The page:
While the hospital interior was modified significantly over the years, Marian Hall next door “has quite a bit of historic fabric,” Nenninger said. As such, it will be changed to a lesser degree. “We will maintain the original hallways, although the rooms on either side were changed over the years and we will be changing them. In the original sanitarium, you didn’t have your own bedroom; you had beds lined up, so the rooms were bigger and the Sisters over time changed the uses, including for a convent and a girls’ school, then later the state came in to use it for offices.”
Drury plans to restore the old main entry in line with Cathedral Park, the glass atrium (enclosed sun porch) on the hall’s west end, and the verandas with their handsome white-painted wood railings and pickets. “Replacing all of those is an undertaking, but we have quite a few carpenters in our workforce and there are quite a few excellent people locally who can do this kind of work as well.”
Marian Hall’s historic chapel will be restored, as will the old dining hall.
At the northeast corner of the property, across from the historic Willi Spiegelberg house (now Peyton Wright Gallery), the lawn area will be preserved and improved, but Drury will remove the bridges or “ambulatories” that were added a few decades ago between the hospital building and Marian Hall.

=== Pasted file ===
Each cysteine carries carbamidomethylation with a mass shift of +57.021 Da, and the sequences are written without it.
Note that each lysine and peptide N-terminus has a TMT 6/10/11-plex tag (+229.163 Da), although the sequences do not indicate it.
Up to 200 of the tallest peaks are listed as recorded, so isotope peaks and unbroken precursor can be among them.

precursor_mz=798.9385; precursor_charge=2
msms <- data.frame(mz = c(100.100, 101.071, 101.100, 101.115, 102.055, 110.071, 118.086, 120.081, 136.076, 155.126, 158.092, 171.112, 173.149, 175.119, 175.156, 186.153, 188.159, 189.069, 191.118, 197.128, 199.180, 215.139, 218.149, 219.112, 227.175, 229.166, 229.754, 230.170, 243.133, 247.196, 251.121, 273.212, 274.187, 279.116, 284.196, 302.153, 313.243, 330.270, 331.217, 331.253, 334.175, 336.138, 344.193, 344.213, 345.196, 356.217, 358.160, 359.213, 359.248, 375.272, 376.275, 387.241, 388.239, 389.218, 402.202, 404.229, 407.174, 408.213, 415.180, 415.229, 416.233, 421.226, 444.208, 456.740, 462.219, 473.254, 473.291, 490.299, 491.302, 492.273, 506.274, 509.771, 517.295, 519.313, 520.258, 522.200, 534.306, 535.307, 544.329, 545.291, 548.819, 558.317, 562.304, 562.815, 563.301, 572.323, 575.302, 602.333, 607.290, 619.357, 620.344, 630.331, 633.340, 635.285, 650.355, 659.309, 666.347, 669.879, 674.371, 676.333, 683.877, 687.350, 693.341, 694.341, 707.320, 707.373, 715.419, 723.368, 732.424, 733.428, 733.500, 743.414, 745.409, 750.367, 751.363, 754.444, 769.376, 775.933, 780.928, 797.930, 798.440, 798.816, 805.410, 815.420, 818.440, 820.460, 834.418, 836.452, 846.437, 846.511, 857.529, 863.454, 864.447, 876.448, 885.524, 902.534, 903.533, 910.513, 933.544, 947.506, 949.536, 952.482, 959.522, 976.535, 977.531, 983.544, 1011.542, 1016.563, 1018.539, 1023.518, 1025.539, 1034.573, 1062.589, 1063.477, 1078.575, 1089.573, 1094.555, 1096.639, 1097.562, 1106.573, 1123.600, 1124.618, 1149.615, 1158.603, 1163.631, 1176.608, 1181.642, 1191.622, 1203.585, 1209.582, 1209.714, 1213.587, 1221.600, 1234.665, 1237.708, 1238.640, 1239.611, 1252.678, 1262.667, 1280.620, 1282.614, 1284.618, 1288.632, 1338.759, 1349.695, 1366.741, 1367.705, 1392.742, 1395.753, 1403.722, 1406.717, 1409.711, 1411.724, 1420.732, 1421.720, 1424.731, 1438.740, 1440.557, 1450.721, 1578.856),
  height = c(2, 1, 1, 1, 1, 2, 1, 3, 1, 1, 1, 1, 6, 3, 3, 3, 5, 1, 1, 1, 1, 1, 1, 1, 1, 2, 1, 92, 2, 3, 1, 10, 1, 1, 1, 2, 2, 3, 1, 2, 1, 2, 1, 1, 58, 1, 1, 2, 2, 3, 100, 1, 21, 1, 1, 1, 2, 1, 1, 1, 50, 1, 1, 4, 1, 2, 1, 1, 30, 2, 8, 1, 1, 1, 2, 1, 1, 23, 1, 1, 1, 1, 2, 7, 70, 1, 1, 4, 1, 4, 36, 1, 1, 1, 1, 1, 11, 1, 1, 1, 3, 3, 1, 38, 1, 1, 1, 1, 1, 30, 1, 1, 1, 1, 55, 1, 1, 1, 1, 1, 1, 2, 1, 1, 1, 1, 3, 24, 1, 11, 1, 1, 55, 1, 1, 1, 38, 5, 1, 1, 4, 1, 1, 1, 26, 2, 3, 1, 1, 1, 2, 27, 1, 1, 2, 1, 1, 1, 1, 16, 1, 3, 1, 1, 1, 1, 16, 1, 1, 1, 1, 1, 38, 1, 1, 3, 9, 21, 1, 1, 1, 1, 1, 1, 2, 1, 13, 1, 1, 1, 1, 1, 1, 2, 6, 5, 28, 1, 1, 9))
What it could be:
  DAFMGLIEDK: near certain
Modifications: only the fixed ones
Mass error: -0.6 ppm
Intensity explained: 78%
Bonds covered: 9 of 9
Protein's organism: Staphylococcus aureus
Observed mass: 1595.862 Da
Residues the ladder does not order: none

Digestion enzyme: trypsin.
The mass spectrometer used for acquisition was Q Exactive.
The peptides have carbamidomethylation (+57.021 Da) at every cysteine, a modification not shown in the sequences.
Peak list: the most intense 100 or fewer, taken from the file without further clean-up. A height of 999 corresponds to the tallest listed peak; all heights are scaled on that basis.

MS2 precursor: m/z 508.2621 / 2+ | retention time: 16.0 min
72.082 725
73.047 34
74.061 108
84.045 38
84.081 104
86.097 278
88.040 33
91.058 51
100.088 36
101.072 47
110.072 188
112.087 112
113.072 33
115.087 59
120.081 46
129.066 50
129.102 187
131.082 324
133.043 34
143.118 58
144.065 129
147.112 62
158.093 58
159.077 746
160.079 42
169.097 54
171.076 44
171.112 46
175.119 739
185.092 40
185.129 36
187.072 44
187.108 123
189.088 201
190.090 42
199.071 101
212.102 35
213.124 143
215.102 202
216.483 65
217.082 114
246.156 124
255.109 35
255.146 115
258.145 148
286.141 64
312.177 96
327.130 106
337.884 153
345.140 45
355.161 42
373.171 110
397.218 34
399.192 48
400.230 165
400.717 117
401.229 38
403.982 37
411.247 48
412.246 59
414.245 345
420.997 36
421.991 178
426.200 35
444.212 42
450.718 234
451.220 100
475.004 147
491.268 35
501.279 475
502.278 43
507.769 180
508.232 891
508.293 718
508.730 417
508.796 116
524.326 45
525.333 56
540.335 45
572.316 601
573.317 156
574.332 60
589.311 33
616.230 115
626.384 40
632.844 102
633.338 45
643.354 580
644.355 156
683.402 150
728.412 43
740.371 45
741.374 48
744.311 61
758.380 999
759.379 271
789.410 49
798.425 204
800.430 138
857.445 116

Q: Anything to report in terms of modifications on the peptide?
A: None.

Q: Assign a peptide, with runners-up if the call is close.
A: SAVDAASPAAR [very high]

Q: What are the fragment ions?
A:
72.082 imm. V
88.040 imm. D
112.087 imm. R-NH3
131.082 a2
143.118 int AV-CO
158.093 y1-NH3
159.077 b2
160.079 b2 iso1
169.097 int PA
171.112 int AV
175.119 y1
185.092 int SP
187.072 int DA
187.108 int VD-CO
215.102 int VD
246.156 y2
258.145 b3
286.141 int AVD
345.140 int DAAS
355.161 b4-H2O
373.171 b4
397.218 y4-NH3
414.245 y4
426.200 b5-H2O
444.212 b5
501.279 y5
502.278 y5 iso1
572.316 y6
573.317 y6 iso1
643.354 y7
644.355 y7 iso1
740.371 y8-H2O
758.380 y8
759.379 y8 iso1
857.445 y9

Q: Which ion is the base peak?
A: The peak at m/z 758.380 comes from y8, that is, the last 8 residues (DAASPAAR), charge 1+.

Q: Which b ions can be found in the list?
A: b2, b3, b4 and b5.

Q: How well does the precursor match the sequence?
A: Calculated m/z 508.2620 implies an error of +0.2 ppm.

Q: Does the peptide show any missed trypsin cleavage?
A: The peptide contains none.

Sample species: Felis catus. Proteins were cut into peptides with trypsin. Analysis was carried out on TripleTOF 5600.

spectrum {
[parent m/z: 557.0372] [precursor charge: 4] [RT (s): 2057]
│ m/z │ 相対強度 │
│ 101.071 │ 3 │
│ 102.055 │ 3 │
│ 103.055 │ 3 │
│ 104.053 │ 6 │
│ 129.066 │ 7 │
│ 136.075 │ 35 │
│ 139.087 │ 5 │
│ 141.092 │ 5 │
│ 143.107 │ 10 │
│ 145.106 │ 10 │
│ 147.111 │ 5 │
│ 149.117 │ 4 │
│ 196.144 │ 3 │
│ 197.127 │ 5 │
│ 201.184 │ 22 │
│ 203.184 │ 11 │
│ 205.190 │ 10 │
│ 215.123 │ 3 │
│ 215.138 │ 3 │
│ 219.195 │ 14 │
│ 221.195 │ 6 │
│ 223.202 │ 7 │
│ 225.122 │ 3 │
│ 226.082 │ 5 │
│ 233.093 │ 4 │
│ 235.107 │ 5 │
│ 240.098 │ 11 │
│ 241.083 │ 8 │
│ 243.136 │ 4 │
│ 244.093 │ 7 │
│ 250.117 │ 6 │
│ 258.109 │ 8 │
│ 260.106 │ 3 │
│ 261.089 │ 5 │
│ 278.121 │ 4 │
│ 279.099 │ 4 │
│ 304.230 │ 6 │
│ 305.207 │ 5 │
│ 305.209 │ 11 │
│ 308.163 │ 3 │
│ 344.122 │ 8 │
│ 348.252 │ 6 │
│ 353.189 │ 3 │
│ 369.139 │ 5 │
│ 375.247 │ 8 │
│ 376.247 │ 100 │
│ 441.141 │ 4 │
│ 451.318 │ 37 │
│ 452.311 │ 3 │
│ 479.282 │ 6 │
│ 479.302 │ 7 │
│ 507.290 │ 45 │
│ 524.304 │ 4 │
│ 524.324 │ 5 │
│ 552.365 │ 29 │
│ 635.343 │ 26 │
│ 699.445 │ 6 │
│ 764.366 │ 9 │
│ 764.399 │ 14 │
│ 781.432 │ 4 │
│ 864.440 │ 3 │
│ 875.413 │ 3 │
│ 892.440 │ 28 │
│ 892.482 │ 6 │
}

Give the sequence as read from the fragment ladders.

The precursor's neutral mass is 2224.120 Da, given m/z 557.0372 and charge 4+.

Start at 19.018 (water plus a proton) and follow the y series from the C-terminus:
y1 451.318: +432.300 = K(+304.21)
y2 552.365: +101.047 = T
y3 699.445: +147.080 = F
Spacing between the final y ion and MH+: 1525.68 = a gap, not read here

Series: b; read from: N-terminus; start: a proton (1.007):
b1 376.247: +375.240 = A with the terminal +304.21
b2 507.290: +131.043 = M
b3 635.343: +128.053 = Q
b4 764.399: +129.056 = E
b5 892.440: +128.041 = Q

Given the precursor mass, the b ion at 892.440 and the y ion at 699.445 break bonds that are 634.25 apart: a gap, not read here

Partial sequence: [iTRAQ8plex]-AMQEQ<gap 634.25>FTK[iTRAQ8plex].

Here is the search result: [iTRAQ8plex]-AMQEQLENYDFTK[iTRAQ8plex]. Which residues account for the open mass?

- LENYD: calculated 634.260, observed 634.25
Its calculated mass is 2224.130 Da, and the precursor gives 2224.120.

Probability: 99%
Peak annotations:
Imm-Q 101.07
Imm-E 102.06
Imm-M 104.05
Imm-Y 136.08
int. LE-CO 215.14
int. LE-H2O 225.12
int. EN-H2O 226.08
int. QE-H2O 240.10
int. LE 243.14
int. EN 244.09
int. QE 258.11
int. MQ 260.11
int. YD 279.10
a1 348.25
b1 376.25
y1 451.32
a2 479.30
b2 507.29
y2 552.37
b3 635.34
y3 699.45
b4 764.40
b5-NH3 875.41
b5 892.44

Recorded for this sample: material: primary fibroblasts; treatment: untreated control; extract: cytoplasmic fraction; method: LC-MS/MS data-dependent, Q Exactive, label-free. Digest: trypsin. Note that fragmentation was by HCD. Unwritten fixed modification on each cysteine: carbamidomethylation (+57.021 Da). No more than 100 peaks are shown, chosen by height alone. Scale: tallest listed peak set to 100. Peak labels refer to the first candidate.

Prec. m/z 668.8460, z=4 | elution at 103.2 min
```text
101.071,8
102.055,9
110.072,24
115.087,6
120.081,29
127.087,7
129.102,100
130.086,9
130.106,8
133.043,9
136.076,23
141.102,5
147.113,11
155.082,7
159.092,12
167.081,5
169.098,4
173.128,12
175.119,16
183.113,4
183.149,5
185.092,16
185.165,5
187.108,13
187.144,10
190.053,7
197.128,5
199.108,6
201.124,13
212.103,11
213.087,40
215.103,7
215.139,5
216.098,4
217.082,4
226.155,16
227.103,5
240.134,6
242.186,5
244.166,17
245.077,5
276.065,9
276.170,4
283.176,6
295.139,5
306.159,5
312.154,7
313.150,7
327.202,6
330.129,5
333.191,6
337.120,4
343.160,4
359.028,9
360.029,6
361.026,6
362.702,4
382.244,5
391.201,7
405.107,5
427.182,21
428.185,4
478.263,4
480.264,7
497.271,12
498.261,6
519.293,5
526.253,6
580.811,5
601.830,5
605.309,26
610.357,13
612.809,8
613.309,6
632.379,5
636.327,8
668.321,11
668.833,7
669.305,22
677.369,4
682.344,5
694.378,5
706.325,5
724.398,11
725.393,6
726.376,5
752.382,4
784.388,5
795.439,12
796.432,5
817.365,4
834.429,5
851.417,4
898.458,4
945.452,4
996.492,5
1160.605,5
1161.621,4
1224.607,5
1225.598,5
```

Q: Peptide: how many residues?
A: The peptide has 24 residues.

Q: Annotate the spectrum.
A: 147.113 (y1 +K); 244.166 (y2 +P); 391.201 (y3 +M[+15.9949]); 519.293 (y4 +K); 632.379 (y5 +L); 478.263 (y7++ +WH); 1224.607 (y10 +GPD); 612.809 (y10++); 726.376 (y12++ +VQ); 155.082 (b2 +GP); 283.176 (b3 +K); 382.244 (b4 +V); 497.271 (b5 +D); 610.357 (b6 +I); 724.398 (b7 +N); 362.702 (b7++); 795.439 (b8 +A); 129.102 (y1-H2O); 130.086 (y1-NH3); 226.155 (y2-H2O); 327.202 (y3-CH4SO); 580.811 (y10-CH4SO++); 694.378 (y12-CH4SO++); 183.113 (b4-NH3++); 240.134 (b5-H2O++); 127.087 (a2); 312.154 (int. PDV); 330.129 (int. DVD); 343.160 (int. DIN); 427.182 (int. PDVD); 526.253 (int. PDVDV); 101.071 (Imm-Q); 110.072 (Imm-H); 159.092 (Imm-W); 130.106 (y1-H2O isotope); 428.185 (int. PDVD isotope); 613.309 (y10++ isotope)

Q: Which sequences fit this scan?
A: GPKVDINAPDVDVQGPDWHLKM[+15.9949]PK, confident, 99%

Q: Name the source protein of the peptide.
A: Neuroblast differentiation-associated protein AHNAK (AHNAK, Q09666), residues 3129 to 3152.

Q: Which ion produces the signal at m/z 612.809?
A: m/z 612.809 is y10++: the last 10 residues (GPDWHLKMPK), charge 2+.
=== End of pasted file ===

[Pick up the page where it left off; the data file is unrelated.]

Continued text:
Drury Plaza Hotel is the sixth or seventh in a new line of full-service hotels Drury has developed, althought select-service hotels are still the company’s bread and butter. For local reference, Nenninger said the new hotel will be “several steps above” the Drury location on Jefferson Street in Albuquerque. The company is also getting a reputation for sensitive “adaptive re-use” projects. Just before starting the Santa Fe project, Drury finished a historic remodel on a 90-year-old hotel in Wichita, Kansas.
One of the organizing principles of the Drury Plaza Hotel master plan is a promenade that thematically extends the central path in Cathedral Park through the Drury property. Nenninger said that because that promenade and other landscaping will be completed in this same phase, the whole five-acre site will look finished when the hotel opens in the summer of 2014.